On some occasions it may be advisable to appoint a mediator to eliminate conflicts on distribution or reduce veto positions on certain planning projects. The principle purpose of mediation procedures is to communicate the perceived sources of conflict to other parties, and to seek ways of working through these conflicts. This is by far the most difficult and the most demanding of the three approaches. Mediators need to display high levels of sensitivity – and the participants in mediation procedures must be committed to working together to find a mutually acceptable solution and common consensus.
Spatial monitoring is the indicator-based, on-going, systematic, and comprehensive identification and description of spatial structural developments in such fields as demography, the economy, the labour market, agriculture, tourism, and the environment. As a basis for planning, spatial monitoring is an important and permanent task both at the national level on-going spatial monitoring by the Federal Office for Building and Regional Planning (BBR) and by most state and regional planning authorities. It provides planning bodies with early information on spatial processes affecting planning and on the effectiveness of measures that are already running. Spatial monitoring addresses spatial policy and planning issues on the basis of regional statistics and arearelated data. The results of spatial monitoring are presented in maps and diagrams, and increasingly in the form of digital spatial planning registers.
The municipality, often referred to as local authority, is a political and administrative unit with its own territory. It is a territorial authority (Gebietskörperschaft) constituting the lowest level in the administrative structure of the Federal Republic of Germany. According to Article 28 of the Basic Law, municipalities have the right of local self-government, that is, the right to manage all the affairs of the local community on their own responsibility. The term “Kommune” is used synonymously with “Gemeinde,” and larger municipalities are also referred to as “Stadt” (translated as city or town depending on size). In terms of independence and size, municipalities are divided into municipalities belonging to counties (kreisangehörige Gemeinden), cities belonging to counties (kreisangehörige Städte), county-free cities (kreisfreie Städte) (often also translated as “county borough” or “independent city”), and municipalities integrated into administrative associations (Verwaltungsgemeinschaften). Such associations group small municipalities with fewer than 3,000 to 5,000 inhabitants in order to enhance the administrative capability of the communities. The groupings differ in name from state to state: “Verwaltungsgemeinschaft,” “Samtgemeinde,” “Amt.” The decision-making bodies of these associations are termed association councils (“Gemeinschaftsräte”), composed of the mayors and representatives of the municipal councils of member municipalities.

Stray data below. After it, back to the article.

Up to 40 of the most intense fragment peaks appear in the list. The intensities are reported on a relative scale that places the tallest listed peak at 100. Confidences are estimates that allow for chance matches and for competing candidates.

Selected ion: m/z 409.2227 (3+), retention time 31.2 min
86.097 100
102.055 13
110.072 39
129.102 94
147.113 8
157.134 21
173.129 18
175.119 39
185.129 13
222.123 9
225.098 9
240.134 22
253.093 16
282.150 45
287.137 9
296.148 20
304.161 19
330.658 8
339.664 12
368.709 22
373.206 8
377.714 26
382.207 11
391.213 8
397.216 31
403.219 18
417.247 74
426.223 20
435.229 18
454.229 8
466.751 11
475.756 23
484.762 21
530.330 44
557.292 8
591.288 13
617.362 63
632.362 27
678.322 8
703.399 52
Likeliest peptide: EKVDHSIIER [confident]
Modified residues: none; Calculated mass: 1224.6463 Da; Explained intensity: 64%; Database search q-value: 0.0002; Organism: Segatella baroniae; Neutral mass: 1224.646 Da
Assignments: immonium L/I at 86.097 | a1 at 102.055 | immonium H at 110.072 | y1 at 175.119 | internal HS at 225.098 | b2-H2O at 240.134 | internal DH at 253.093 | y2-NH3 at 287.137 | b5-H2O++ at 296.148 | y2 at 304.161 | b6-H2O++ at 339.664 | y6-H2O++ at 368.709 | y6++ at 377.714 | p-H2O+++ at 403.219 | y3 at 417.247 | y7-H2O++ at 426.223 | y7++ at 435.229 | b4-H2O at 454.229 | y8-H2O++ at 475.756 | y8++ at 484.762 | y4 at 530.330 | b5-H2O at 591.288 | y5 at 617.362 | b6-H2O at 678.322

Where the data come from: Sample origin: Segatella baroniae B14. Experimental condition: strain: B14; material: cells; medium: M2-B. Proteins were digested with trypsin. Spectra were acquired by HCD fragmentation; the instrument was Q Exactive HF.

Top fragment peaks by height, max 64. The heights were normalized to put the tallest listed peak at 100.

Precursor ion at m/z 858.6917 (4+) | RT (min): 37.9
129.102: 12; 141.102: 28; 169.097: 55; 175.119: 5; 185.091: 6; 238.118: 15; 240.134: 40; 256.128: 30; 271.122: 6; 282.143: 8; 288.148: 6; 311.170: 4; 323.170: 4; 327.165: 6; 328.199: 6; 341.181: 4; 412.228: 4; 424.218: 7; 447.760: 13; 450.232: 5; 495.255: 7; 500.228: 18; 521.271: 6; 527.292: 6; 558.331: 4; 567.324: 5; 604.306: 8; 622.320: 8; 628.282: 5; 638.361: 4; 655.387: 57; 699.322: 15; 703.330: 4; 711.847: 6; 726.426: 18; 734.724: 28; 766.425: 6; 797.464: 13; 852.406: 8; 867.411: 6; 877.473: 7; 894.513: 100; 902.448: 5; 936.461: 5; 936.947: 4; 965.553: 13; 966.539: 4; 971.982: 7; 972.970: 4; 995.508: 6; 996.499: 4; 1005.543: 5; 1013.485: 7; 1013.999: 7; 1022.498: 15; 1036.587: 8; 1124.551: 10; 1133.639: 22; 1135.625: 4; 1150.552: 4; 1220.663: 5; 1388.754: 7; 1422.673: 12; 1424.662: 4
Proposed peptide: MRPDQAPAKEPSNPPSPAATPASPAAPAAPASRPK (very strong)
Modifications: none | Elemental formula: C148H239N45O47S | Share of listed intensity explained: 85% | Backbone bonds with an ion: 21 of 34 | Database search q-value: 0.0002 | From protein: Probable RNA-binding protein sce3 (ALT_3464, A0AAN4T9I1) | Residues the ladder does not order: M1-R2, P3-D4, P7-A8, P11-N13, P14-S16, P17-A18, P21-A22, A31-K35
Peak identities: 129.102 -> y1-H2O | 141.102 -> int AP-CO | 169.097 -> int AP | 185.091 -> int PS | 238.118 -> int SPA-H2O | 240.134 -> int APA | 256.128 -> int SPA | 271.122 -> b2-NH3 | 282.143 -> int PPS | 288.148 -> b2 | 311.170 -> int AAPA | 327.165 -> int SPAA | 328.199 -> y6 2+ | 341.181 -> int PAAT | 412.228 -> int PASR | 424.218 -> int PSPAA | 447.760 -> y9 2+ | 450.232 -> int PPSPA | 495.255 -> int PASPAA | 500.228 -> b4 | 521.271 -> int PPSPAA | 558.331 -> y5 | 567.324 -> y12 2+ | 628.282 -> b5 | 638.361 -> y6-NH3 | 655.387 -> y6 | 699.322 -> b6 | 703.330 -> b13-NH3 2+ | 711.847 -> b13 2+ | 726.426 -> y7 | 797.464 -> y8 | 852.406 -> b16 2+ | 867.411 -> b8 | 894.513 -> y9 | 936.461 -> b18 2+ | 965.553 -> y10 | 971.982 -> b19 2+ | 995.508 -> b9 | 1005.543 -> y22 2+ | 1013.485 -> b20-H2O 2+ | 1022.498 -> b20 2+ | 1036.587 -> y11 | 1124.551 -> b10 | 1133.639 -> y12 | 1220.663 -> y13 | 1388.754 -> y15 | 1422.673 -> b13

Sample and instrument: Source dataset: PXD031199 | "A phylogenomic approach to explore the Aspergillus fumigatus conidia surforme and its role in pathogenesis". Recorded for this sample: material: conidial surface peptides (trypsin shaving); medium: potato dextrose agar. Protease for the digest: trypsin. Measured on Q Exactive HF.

Municipalities are competent in all areas directly affecting the local community. These functions are referred to as self-government tasks. They are either non-mandatory or mandatory. Only tasks that by their nature have to be entrusted to other levels of government and administration are excepted from local autonomy. To ensure the effective performance of their autonomous functions, municipalities have the right to adopt generally binding bye-laws for managing the affairs of the community. Apart from their autonomous responsibilities, municipalities have delegated functions to perform. In so doing, municipalities act in an executive capacity on behalf of the state or federal government. In the system of territorial units for statistical purposes (NUTS) developed by Eurostat for use in Europe, the administrative associations and municipalities in the Federal Republic are classified as LAU 1 and LAU 2 (Local Administrative Units).
This principle (also known more accurately as the “principle of countervailing influence”) is a principle of spatial planning under which local, regional and supra-regional planning each influences, and is in turn influenced by, the other levels of planning. The purpose of this mutual influence is to ensure that actions taken to develop, structure and protect sub-areas of the territory are consistent with the conditions and requirements of the whole; similarly, actions to develop, structure and protect the overall territory should also take account of the conditions and requirements of sub-areas. The mutual feedback principle is enshrined in the Federal Spatial Planning Act.